— It’s an… impressive project! Amazing even! he said, glancing through the presentation.
— Thanks. I feel the idea is good but… I’m worried about…
— Being alone?
— That’s it exactly. I lack experience. I’ll certainly feel lost at times.
— Not necessarily! To start with, the Caisse d’Epargne has designed several tools you could find useful.
He told me, in particular, about the DiagEntrepreneur diagnostic tool making performance comparisons. I took notes.
— For an innovative project like yours, you should also consider the Seventure Partners fund.
— What is it?
— It’s a set of venture capital funds investing in innovative companies. There’s also Néo Business. It would be a perfect match…
When I left the branch, I couldn’t wait a moment longer to call Maxime. After a few minutes, I’d told him everything! My ideas for the names, the appointment at the bank… Several times, he asked me to slow down, to explain again. At the end of the conversation, he seemed a little overwhelmed but I noted a hint of excitement in his voice. “Continue working on Yves’ perfume… that would be fantastic!” Florian’s phone number popped up on my phone but I didn’t answer. Too much to tell him, too much to do… I preferred to wait for the next time I’d see him and go back to the flat to review the different problems in the right order. It would be better to keep a cool head in the coming days.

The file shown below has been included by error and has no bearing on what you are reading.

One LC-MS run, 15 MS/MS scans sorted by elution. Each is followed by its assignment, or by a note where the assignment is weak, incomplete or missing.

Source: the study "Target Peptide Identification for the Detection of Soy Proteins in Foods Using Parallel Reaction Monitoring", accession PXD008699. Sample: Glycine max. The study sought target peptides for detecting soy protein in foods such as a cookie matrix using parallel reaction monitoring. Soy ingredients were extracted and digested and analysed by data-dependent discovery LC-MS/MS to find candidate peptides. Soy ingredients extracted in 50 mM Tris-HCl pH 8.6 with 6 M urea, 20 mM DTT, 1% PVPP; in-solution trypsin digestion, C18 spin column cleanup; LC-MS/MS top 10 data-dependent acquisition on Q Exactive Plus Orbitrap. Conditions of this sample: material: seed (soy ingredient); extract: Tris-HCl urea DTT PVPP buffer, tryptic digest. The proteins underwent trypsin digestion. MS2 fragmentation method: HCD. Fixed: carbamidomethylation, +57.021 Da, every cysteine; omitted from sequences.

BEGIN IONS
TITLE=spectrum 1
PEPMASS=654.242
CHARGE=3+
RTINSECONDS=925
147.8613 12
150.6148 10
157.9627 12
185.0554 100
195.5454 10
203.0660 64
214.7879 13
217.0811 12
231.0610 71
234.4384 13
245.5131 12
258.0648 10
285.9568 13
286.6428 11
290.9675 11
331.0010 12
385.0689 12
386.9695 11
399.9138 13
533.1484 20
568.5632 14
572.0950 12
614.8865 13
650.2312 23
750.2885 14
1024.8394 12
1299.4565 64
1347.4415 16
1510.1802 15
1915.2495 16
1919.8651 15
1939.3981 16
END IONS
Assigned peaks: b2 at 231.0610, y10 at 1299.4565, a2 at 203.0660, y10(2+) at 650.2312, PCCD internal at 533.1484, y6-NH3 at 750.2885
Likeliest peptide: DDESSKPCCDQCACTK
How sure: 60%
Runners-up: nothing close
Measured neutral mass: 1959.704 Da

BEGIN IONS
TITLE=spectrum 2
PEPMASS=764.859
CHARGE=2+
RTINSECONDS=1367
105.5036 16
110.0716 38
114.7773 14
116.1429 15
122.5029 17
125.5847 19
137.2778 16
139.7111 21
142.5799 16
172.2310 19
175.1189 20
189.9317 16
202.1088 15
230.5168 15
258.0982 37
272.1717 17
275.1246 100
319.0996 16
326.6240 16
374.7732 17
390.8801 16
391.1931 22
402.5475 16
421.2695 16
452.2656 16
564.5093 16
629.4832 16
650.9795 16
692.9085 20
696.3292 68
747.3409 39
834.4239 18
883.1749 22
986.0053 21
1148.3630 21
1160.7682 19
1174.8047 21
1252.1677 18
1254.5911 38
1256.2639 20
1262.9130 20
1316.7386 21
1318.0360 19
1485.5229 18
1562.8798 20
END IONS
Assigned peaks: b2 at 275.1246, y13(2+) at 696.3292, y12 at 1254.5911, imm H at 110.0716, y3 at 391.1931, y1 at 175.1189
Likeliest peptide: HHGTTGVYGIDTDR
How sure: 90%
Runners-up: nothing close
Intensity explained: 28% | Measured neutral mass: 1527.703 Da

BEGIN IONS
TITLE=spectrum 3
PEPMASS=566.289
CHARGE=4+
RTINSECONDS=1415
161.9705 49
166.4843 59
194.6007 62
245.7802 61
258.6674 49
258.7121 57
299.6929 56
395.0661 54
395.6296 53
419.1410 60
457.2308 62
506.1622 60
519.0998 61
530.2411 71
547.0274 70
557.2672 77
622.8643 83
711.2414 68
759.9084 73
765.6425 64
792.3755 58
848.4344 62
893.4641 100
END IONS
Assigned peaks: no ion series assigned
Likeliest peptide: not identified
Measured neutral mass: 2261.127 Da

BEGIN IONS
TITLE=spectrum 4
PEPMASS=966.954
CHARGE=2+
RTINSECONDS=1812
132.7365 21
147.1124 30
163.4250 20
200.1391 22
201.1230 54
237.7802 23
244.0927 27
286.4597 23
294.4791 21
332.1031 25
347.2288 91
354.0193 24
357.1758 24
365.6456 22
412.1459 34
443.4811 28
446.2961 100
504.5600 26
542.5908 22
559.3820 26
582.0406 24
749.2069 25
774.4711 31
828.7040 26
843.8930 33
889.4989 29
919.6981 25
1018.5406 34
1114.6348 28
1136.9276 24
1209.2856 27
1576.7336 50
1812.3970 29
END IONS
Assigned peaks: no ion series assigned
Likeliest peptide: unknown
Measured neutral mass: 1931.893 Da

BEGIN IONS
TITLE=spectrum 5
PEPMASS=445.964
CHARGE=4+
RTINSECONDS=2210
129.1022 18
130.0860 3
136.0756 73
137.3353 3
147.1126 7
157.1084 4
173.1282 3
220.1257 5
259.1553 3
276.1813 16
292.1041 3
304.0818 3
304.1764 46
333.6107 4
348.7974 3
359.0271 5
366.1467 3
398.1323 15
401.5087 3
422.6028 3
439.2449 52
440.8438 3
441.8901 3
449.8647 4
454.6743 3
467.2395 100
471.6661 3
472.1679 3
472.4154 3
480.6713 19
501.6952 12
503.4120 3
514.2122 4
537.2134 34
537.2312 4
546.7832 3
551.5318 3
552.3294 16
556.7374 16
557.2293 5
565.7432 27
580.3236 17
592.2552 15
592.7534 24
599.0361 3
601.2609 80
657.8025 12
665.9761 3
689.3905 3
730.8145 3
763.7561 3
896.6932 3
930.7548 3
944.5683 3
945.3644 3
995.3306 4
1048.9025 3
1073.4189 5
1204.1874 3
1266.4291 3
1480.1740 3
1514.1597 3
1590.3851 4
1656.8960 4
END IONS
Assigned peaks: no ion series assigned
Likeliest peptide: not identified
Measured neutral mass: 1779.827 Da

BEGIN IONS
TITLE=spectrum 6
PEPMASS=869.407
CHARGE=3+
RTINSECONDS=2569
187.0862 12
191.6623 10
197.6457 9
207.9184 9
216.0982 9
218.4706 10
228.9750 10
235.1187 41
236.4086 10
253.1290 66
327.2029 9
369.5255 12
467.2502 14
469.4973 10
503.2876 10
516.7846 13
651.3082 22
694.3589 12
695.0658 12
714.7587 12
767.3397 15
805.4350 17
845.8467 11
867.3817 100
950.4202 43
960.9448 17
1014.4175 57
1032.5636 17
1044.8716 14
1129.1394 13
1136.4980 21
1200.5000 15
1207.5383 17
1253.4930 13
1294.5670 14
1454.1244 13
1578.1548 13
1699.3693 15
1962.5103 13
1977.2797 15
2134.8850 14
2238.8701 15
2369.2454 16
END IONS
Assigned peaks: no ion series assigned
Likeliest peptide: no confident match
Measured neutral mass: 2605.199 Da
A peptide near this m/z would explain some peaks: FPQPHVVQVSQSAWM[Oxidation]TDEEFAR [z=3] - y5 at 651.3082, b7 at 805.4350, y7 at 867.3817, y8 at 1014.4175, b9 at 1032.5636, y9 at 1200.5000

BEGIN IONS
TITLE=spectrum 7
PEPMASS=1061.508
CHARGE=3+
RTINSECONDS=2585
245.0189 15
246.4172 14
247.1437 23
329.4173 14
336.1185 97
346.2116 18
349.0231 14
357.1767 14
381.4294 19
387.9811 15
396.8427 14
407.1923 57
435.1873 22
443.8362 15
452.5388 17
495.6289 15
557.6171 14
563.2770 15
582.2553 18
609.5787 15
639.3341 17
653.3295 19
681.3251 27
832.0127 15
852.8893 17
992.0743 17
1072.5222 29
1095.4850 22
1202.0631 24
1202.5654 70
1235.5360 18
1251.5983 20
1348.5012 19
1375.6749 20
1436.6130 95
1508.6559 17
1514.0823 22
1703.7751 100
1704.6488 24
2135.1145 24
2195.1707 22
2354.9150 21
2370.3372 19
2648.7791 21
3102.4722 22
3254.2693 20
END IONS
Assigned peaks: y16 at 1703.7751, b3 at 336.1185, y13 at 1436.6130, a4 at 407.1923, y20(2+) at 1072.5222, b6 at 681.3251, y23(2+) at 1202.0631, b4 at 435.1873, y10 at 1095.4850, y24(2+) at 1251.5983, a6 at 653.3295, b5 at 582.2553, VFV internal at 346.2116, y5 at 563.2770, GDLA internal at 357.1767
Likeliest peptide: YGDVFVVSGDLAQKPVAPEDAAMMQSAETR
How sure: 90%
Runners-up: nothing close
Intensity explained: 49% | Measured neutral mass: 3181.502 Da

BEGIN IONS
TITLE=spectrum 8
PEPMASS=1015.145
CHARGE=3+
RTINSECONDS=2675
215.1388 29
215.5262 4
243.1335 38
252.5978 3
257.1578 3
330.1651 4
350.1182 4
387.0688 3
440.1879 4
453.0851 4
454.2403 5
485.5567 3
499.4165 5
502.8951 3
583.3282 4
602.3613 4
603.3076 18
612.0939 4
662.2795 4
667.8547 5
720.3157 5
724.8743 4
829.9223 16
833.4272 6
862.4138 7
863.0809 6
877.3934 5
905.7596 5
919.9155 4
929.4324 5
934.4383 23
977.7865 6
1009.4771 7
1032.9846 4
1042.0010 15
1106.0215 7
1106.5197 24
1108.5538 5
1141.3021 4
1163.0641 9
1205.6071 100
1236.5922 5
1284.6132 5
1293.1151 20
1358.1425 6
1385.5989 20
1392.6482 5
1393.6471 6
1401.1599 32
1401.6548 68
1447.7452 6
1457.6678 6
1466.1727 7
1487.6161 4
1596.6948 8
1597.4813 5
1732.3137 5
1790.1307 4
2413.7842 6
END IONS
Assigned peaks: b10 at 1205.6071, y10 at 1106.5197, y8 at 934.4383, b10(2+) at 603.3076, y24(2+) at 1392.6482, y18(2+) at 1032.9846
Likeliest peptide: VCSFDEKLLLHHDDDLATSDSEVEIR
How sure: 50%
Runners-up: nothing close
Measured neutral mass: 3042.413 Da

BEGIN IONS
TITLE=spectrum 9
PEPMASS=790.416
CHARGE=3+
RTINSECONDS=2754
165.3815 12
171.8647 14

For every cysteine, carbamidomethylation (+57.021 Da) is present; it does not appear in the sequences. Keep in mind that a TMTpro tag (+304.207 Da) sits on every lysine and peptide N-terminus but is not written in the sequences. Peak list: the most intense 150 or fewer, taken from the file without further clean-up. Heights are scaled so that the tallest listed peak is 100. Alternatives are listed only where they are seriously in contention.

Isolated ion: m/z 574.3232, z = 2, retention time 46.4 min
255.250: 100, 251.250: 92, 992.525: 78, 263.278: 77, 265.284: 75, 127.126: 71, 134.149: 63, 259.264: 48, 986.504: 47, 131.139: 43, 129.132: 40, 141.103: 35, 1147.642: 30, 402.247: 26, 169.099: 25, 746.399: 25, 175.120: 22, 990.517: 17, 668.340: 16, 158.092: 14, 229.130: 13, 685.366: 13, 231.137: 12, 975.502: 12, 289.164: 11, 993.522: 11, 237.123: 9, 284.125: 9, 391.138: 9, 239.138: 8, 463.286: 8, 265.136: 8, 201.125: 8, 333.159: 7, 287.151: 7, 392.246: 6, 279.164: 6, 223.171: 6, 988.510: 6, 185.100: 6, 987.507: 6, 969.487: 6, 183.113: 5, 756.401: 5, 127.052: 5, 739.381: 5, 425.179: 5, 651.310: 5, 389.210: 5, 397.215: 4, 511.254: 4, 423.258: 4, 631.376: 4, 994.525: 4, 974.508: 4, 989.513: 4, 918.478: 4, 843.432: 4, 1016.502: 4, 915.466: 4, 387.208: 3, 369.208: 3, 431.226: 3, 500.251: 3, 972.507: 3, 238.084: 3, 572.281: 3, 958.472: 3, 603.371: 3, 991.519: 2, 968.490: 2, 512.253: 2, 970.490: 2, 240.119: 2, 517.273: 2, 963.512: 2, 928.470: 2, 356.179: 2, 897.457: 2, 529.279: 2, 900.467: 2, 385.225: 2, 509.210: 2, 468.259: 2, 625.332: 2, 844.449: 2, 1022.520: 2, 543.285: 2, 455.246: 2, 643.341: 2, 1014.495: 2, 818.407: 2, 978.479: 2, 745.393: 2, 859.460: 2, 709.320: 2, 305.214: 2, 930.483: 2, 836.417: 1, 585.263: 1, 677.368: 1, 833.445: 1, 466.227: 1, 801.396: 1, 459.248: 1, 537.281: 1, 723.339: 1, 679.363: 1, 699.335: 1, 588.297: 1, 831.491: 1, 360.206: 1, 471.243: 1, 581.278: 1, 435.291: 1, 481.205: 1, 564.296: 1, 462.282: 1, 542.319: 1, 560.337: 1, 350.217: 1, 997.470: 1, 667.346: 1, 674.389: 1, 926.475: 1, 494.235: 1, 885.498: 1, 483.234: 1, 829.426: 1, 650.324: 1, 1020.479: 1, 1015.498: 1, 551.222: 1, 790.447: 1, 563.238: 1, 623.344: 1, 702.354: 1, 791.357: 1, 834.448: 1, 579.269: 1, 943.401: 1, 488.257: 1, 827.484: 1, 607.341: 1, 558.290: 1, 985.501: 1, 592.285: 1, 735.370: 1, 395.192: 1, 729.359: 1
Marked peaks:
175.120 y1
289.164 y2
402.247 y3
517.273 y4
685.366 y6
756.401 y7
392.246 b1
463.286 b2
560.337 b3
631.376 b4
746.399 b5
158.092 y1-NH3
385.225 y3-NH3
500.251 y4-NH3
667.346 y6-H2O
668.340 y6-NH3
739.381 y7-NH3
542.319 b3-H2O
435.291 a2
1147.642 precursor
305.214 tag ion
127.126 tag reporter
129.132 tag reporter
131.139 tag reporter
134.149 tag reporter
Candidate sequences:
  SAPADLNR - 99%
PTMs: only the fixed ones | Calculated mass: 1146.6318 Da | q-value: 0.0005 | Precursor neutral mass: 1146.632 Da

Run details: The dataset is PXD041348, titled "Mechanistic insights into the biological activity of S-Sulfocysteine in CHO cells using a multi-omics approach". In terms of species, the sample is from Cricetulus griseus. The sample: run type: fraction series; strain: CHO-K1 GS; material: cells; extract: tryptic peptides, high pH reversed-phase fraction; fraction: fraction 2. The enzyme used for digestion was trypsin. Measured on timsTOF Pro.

When I arrived in the lobby of my building, I stopped in front of my letterbox. An envelope was poking out. I pulled it straight out, without bothering to take the key from my bag. No stamp, but Langley’s violet ink. What was he thinking? Did he regret his offer? Nothing is stronger than anxiety: it has the power to quench the enthusiasm felt just a moment before. With Langley, anything was possible. My father had paid to find out. I ripped open the white paper; the cover of a book appeared: The Backpacker’s Guide to Funding. A calling card dropped from between the pages: “A guide is always helpful when you set out on a long journey, wouldn’t you say? You won’t be hearing from me again, Eva. Good luck.”
Illustrations: Karolis Strautniekas/Agent 002; Yann Le Bec/Illustrissimo
Photos: Musée du Quai Branly-Jacques Chirac ©Luc Boegly, Yvan Zedda/BPCE, Banque Populaire, Stéphane de Bourgies, CASDEN Banque Populaire, Caisse d’Epargne, Julien Crosnier/KMSP/DPPI, BPCE, DPPI/BPCE, Le Pot Commun, Neustockimages, Fidor Bank.
Getty Images: Btrenkel, picturegarden, Inimma-IS, Koraysa, Moodboard, Rachel Dewis, Peter Carlsson, Clu, Twohumans, Donal Husni-EyeEm, Nikada, egafoldo, Oscar Wong, Alija Izetbegovic, Uschools, Westend61, Bloom, milazvereva.
Shutterstock: Jacob Lund, EQRoy, Prostock, Diego Cervo, GaudiLab, Monkey Business Images, Travel Stock, Zhu Difeng.
Design and production: Havas Paris
Groupe BPCE, Corporate Communications Department.
Author of the short story: Jean-Pierre Montal.
Editorial consultants and drafting of the “Clues” pages: Information & Conseil.